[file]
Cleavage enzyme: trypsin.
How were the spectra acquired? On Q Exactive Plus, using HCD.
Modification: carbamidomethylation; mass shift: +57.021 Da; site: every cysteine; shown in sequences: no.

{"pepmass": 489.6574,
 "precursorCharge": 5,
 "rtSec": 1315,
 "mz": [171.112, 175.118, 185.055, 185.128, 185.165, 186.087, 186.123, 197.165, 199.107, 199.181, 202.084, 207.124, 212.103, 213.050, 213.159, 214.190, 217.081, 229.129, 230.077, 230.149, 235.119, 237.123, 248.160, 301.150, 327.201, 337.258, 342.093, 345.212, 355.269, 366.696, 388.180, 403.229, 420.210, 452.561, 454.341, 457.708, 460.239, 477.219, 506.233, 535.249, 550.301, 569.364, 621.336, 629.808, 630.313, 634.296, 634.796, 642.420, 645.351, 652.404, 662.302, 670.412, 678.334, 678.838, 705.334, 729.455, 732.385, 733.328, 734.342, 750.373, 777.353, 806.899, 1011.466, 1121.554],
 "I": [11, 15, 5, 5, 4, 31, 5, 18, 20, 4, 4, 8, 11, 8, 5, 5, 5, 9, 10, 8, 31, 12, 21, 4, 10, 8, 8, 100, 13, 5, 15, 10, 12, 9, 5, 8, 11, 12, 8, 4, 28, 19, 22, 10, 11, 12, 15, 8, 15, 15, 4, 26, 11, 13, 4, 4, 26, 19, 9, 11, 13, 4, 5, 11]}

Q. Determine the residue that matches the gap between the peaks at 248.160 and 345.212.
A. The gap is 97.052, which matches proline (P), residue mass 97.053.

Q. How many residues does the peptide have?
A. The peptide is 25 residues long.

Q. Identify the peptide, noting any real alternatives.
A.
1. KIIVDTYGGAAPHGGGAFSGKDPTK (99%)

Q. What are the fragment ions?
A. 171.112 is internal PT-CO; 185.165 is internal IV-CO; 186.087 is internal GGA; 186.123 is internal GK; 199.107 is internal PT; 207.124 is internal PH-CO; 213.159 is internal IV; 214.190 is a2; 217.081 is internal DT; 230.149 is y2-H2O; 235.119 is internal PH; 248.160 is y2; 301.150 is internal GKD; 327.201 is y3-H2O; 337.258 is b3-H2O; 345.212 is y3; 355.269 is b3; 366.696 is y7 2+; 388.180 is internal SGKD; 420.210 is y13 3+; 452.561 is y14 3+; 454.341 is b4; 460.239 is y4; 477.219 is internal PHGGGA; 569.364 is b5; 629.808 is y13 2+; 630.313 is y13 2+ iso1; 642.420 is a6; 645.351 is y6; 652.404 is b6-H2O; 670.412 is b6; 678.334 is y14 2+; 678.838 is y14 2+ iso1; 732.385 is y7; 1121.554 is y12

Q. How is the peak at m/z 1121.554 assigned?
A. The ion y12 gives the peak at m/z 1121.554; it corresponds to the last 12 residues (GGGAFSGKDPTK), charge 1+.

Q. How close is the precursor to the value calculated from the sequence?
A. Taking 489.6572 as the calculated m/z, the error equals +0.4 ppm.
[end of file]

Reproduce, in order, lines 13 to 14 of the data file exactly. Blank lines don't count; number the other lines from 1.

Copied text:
Q. Identify the peptide, noting any real alternatives.
A.